Electronic voting feasibility

Alan Kennedy alanmk at hotmail.com
Tue Sep 14 14:02:05 CEST 2004

[Istvan Albert]
>>>Looking at what they claim, that in 2003 they discovered a back door
>>>affecting every evoting machine, a backdoor that requires
>>>a 2 digit code to overwrite the votes stored in the system,
>>>moreover even a year later every system has this same flaw...
>>>I don't find this credible, ...

[Peter Hansen]
>>Maybe, but I've found other articles that said that the Diebold
>>machines *all* had a hardcoded password of "1111" at one point...
>>not a stretch to think they also had a simplistic backdoor like that.
>>The president of the company says they "are not incompetent", so
>>we might as well believe him, though, and not Bev Harris. ;-)

> They are very competent security gurus:
> <http://www.theregister.co.uk/2003/11/25/nachi_worm_infected_diebold_atms/>

Hmm, I read the content of that link, and I can't see anything that 
would reassure me that Diebold are/employ competent security people.

Quite the opposite in fact:

At both affected institutions the ATMs began aggressively scanning for 
other vulnerable machines, generating anomalous waves of network traffic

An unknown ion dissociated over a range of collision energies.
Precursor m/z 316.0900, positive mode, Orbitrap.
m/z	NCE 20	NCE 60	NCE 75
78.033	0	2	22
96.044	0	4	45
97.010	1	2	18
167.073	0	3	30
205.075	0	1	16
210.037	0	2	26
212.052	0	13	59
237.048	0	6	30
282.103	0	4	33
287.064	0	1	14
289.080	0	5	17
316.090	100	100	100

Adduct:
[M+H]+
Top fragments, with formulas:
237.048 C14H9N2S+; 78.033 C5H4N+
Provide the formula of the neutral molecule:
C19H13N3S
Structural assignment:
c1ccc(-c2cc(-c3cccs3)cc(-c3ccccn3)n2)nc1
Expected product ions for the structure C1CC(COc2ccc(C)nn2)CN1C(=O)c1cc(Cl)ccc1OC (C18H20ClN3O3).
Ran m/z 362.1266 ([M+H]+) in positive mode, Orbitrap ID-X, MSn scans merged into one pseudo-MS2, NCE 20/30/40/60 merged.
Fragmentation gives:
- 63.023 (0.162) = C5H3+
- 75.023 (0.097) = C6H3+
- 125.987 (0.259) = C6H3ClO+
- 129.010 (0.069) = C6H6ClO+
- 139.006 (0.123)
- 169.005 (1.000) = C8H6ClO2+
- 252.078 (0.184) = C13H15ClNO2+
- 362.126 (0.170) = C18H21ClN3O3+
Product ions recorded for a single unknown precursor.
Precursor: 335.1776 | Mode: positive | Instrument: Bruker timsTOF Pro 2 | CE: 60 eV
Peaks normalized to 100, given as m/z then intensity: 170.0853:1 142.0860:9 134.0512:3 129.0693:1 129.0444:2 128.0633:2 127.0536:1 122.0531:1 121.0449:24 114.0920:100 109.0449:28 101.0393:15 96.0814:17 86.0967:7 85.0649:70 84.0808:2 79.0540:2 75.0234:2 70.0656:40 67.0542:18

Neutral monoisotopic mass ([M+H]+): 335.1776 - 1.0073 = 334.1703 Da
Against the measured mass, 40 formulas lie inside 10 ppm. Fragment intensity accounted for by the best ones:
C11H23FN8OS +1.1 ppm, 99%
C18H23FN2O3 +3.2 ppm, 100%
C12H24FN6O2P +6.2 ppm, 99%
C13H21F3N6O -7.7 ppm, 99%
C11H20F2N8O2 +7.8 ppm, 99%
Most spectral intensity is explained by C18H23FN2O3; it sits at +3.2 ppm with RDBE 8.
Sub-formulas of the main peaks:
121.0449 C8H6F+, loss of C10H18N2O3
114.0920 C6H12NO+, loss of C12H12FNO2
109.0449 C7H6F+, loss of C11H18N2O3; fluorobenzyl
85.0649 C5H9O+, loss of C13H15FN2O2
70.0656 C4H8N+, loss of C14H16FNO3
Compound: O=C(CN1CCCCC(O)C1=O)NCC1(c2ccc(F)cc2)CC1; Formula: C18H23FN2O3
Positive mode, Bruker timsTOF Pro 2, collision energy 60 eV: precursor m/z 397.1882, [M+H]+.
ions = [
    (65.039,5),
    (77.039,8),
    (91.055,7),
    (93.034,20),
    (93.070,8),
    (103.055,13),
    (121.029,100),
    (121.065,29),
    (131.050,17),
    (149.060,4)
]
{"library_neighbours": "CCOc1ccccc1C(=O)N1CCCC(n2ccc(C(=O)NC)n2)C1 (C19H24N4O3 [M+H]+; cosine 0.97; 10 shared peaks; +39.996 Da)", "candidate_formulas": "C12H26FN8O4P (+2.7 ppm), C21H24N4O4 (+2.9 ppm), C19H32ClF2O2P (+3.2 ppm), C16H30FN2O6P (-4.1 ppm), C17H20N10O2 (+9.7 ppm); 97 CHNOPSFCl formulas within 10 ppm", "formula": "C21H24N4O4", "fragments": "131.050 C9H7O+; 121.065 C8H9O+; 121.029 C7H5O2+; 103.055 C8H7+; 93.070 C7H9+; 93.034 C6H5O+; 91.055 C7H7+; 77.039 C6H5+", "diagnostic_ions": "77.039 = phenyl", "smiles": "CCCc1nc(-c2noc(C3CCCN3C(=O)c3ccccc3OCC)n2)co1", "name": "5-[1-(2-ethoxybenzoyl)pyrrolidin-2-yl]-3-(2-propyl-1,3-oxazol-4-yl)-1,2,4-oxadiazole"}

that tripped the banks' intrusion detection systems, resulting in the 
infected machines being automatically cut off, Diebold executives said.

"The outbound traffic from the ATM was stopped -- limited, from a 
network standpoint -- and effectively isolated,"

 From the way I read it, the Diebold systems were completely helpless in 
the face of the attack. It was the owning bank's IDS that spotted the 
problem and cut the Diebold ATMs off from the network. If the banks IDS 
hadn't taken that action, perhaps there might have been more serious 
implications for the banks?

If I were in Diebold's position, I would feel extremely embarrassed that 
my dedicated hardware "began aggressively scanning for other vulnerable 
machines, generating anomalous waves of network traffic" and "the 
infected machines being automatically cut off" by someone else's 
actions, not mine.

And their performance in keeping watch on vulnerabilities doesn't 
inspire confidence: "A patch for the critical RPC DCOM hole had been 
available from Microsoft for over a month at the time of the attack, but 
Diebold had neglected to install it in the infected machines."

Interesting that Diebold are now installing firewalls in their ATMs. It 
seems to me that any "security guru" with a basic clue about network 
security would have been doing that since the first day the ATMachines 
were connected to a network.


alan kennedy
email alan:              http://xhaus.com/contact/alan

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